2005 Dodge Charger Review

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High Gear Media Staff High Gear Media Staff  
October 3, 2004

Dodge is revving up an all-new Charger for next spring, the latest in a series of high-profile revivals from Detroit, following the return of the Pontiac GTO and the new-is-old, retro-styled Mustang.

The Charger, which was shown in concept form at last January’s Detroit Auto Show, aims to capture the hearts of Baby Boomers and younger drivers alike who relish a return to the era of the muscle car. And though a relatively tame version of the ’06 Charger will be offered with a 3.5-liter V-6, the emphasis will be on performance.

Expect Chrysler to focus its marketing campaign on the 5.7-liter HEMI-powered version. And well-placed sources hint that the even more beefy 6.1-liter, 400-horsepower HEMI is a “natural” to follow, though probably not immediately after the car’s spring ’05 launch.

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The original Charger, introduced in 1966, went through a series of changes — and powertrains, including the original, 426-cubic-inch Hemi V-8 that was one of the fastest street-legal engines ever sold in the United States. Like other American muscle cars, the Charger didn’t survive the oil shocks of the 1970s, at least not in its original form. In the 1980s, Lee Iacocca’s struggling Chrysler rolled out the Charger badge in an effort to attach some appeal to a series of beefed up subcompacts.

If past is prologue, Dodge is likely also to follow up with an array of accessories, from appearance packages to performance parts. The automaker has already begun making forays into the profitable aftermarket for other models in its line-up, and it would be natural to appeal to this need-for-speed with the reborn muscle car.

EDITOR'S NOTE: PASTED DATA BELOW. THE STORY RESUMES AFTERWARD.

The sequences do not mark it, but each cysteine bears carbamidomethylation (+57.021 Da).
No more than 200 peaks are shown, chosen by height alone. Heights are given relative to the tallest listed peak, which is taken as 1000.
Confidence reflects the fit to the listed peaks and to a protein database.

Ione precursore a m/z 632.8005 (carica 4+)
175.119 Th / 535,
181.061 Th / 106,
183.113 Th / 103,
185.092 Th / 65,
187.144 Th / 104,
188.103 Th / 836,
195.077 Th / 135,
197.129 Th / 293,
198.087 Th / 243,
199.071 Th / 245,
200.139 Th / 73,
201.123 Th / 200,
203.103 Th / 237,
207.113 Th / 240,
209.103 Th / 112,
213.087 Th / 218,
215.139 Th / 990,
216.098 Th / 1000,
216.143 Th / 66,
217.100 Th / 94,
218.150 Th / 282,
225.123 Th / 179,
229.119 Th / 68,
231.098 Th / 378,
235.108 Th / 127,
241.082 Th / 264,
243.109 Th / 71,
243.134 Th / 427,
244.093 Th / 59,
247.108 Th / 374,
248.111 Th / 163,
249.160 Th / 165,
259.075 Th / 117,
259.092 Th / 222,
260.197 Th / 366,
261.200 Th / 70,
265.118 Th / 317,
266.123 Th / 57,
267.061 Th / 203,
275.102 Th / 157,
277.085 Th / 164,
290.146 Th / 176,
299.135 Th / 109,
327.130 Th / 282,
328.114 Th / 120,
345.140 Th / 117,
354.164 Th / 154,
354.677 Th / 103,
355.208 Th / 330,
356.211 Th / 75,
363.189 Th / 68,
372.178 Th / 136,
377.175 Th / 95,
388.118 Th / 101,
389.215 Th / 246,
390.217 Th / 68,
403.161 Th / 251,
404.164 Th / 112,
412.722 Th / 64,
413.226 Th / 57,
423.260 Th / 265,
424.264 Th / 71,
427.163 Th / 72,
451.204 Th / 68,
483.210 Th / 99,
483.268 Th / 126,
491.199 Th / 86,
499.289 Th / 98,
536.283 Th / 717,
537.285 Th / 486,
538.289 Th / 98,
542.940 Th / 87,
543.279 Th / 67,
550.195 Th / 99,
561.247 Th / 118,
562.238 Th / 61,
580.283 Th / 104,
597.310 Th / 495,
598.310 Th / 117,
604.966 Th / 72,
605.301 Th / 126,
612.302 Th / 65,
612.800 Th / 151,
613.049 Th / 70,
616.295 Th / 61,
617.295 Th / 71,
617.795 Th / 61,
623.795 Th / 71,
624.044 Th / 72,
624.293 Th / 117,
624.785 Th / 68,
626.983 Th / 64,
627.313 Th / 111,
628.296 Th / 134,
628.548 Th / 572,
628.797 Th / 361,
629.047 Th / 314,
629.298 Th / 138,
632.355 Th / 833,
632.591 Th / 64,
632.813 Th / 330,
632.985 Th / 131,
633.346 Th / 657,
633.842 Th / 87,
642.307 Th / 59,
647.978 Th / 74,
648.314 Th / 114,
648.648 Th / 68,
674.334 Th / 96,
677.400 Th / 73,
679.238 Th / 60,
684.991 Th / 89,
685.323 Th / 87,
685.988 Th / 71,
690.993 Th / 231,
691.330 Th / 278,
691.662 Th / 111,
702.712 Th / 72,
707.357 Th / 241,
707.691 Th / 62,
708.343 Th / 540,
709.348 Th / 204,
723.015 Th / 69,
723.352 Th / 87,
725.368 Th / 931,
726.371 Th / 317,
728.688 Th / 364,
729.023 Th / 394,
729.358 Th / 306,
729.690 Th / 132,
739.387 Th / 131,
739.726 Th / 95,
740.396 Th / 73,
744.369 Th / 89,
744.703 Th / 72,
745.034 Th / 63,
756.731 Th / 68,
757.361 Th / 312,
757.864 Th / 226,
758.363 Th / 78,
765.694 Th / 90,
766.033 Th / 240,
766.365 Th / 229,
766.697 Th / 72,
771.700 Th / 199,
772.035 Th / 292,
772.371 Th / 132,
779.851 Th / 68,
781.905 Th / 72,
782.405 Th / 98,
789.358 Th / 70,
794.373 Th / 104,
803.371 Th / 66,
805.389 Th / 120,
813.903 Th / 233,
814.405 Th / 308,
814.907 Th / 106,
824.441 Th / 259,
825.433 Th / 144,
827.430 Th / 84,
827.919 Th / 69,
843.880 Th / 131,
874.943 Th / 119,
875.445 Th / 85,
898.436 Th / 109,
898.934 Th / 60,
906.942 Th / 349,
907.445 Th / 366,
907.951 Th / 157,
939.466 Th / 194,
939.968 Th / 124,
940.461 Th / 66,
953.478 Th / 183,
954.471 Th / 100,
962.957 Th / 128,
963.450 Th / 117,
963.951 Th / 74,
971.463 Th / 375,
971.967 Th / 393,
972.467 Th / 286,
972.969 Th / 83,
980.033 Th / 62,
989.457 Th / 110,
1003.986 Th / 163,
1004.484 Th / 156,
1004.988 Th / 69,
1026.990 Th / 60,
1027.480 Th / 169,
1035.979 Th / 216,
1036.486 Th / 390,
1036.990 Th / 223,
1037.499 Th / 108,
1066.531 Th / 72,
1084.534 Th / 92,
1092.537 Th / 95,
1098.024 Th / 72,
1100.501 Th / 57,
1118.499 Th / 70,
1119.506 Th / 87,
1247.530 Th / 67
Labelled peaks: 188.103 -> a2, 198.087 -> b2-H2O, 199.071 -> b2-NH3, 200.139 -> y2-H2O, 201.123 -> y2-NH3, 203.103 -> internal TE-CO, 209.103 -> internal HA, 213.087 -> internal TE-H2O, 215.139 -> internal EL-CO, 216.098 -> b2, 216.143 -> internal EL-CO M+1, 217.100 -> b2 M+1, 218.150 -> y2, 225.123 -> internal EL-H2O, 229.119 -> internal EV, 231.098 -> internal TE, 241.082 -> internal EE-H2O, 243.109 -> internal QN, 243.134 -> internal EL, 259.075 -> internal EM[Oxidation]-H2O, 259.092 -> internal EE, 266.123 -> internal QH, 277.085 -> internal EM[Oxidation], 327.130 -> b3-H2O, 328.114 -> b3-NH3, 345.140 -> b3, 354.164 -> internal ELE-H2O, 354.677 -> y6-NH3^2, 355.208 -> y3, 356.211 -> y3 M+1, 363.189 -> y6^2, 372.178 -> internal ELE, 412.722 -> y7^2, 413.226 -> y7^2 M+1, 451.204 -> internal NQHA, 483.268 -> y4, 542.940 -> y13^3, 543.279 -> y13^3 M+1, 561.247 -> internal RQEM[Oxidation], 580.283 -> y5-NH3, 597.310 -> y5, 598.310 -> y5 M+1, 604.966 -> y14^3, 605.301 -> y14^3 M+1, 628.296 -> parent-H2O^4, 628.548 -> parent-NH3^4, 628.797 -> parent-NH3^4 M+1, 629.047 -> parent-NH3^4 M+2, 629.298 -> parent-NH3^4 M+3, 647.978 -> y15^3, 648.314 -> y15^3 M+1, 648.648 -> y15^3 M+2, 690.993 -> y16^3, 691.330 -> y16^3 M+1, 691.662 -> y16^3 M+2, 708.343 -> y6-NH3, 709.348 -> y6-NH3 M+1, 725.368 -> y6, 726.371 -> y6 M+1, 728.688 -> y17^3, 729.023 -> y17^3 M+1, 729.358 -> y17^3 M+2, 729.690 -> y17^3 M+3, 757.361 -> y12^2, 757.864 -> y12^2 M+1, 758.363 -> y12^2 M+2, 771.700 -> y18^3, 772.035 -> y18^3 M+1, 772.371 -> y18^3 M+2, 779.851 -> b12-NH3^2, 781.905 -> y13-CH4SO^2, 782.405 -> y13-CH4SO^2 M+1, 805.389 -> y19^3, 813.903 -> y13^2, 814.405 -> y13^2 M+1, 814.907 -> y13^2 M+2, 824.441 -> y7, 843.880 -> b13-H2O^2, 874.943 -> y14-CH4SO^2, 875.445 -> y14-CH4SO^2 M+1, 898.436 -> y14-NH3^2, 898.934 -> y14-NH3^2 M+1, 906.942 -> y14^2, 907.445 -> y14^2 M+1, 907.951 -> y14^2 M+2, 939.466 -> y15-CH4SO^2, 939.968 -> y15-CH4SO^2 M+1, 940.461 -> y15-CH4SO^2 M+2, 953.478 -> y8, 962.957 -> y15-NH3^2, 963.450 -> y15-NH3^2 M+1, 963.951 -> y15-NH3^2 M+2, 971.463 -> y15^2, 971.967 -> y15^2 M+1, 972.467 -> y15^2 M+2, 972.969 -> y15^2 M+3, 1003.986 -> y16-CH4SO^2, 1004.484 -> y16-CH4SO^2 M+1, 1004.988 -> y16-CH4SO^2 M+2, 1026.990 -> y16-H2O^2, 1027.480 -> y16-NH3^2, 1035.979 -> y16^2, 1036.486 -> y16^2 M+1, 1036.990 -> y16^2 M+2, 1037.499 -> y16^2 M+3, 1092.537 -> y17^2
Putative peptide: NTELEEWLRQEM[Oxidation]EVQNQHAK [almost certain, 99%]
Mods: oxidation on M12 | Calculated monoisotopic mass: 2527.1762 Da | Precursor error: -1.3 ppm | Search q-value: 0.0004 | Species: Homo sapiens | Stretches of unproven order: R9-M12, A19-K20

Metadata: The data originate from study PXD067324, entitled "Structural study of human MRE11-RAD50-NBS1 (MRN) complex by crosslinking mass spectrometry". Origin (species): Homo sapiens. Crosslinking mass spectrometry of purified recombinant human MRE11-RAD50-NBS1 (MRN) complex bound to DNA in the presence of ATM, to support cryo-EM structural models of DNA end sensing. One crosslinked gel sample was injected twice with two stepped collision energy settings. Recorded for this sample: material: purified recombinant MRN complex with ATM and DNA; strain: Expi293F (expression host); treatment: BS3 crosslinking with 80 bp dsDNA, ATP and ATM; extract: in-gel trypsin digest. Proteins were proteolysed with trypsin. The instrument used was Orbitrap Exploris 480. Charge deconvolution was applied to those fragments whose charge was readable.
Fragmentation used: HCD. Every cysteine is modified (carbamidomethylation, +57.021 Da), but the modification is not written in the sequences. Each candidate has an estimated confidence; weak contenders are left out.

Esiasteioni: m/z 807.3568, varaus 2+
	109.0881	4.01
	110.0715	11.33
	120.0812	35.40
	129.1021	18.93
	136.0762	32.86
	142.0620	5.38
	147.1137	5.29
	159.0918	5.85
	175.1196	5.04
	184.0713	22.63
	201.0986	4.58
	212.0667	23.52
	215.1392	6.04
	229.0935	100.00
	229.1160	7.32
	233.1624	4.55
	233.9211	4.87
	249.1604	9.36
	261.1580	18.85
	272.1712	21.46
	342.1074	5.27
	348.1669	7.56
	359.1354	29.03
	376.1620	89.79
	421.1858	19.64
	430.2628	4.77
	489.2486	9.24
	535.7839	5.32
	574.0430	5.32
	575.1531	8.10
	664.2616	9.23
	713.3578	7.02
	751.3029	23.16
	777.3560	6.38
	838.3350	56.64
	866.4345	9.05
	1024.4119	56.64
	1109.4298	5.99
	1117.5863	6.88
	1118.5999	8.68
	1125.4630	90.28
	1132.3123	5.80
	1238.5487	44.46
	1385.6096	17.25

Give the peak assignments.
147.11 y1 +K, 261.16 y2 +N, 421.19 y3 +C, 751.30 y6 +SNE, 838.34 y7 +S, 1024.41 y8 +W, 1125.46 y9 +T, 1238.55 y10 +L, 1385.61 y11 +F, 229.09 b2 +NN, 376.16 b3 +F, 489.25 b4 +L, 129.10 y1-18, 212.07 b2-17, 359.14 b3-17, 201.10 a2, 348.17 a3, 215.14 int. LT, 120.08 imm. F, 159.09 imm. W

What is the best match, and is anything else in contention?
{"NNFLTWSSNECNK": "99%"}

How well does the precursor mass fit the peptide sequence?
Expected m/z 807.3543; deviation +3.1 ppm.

Indeed, officials at DaimlerChrysler’s Chrysler Group are confirming plans to take the Charger to the track next February. A NASCAR version will make its tire-spinning debut at the series-opening race in Daytona.

Meanwhile, the new Charger is expected to make an appearance in the upcoming remake of the old TV series, The Dukes of Hazzard. But the good ol’ boy Duke brothers are still expected to drive around in the original Dodge muscle car.

The concept version shown in Detroit last winter kicked off a fair share of controversy, especially among those hoping for a more retro-looking design, in line with what Ford has done with the restyled, ’05 Mustang. But Chrysler officials decided to go for a look representing what they felt was where the Charger would have evolved today.

General Motors adopted a similar strategy when it revived the Pontiac GTO last year. But while fans heralded the Australian-made muscle car’s performance, they lamented its lackluster styling. GM insiders report they are working on a significant re-skinning of the GTO that could hit the streets by 2007.

Dodge planners haven’t finalized pricing on the ’06 Charger, though sources suggest the new car should stay in line with the division’s new Magnum. The HEMI version of that wagon goes for around $30,000, or $3000 less than the Chrysler division charges for its big V-8-powered 300C sedan.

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